Autobiography plays a significant part in the work of Andre Kertész. He was one of the pioneers of ‘Leica’ (ie. small, portable camera) photography and a mentor to photographers like Robert Capa, Brassaď and Cartier-Bresson. Kertész, a Hungarian, worked in Paris in the 1920s and 30s. His originality got him noticed. He was an intuitive artist and his search for an innovative visual language was expressed through subject matter and composition, through motifs of modernity and through playful humour and surrealism.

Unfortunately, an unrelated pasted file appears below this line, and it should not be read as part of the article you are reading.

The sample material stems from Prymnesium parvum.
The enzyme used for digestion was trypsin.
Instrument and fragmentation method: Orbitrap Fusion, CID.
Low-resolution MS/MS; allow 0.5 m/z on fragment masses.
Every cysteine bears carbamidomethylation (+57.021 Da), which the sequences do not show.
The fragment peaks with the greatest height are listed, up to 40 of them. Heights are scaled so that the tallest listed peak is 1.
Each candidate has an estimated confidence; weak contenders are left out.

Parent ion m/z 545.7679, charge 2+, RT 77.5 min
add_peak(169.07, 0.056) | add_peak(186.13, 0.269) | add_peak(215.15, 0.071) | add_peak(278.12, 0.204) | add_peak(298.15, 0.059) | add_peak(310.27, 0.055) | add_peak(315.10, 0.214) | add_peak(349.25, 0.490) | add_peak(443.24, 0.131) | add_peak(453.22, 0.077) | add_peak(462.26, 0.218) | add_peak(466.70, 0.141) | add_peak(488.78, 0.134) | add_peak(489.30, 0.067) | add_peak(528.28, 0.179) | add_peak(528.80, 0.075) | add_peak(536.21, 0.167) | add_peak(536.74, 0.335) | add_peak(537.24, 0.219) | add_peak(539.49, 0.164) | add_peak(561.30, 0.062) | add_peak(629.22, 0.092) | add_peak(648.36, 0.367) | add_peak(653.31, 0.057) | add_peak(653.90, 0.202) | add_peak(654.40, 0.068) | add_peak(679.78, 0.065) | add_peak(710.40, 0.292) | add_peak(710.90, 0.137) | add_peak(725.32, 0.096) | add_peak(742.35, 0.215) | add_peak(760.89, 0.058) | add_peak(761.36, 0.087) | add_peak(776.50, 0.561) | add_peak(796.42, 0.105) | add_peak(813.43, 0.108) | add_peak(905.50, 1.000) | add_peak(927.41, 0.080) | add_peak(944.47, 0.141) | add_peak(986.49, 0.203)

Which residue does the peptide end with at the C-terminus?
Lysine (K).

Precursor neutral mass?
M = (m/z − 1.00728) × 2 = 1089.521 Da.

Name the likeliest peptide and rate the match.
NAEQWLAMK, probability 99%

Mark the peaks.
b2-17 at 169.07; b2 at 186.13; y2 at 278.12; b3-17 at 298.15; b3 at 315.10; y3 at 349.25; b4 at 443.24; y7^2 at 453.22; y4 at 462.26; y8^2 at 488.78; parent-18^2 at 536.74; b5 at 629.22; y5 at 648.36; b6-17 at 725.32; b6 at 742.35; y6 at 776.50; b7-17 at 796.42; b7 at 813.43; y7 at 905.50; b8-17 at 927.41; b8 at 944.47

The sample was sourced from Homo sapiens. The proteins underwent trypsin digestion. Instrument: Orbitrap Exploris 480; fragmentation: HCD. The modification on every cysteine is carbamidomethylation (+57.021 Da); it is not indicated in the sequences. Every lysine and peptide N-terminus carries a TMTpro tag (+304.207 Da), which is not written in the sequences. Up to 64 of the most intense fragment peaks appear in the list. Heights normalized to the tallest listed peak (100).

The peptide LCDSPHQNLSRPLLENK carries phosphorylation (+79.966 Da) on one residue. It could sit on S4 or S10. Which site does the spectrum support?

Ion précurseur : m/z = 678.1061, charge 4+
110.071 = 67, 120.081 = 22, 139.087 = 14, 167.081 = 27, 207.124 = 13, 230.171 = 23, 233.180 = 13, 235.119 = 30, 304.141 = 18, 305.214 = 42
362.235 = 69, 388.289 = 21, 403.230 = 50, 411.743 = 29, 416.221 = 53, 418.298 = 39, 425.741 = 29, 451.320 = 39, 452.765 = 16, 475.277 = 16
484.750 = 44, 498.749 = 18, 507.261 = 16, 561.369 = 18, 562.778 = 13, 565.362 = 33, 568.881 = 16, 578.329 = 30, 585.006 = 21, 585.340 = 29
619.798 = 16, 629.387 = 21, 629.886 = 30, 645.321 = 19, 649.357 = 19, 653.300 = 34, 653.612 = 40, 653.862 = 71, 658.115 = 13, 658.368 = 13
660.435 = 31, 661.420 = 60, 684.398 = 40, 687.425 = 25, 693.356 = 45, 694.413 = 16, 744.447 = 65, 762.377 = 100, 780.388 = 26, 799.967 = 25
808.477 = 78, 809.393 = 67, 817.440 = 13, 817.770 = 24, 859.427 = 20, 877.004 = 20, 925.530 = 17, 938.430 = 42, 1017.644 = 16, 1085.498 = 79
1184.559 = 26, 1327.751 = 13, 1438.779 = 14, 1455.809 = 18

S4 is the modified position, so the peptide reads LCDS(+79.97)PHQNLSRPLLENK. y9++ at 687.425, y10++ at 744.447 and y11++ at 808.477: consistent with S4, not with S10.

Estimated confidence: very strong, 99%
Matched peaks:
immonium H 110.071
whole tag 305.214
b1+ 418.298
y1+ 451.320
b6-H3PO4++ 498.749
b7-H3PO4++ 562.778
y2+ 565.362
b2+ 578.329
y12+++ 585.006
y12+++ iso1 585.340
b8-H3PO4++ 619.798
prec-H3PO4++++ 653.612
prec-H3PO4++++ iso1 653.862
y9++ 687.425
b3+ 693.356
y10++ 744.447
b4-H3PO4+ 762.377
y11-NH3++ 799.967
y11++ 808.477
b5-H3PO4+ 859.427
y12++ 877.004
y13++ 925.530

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Academie francaise aesthetics Alexey Brodovitch American arrived in Paris Art et Medecine Art Institute artistic director Austro-Hungarian army Bauhaus beauty became Berenice Abbott Brassai brother Budapest camera capture centre Circus composition Constructivism Corsica Dunaharaszti Eiffel Tower emotion enemy alien Esztergom fascinated favourite Festival of Photography Film und Foto formal forms France Freelance photographer French geometric George Hoyningen-Huene Germaine Krull glass plates Gyula Zilzer Henri Cartier-Bresson high-angle high-angle shots Hungarian community Hungary Ida Rubinstein Imre Institut de France Institute of Chicago journal Art Jozsef Czaky Kertesz never Kertesz Paris Kertesz took Kertesz volunteered Keystone agency landscape later left for Paris Leica lens magazine Magda Metropolitan Museum Mondrian Mondrian's Pipe Montparnasse Munchner Illustrierte Presse Nast negatives painter picture Pierre MacOrlan Piet Mondrian Pipe and Glasses Polaroid Polish front Pont des Arts portrait produced published Rogi Sacre du Printemps Scherzo shot solo exhibition streets style subjects Surrealism Surrealists take photographs Underwater Swimmer window York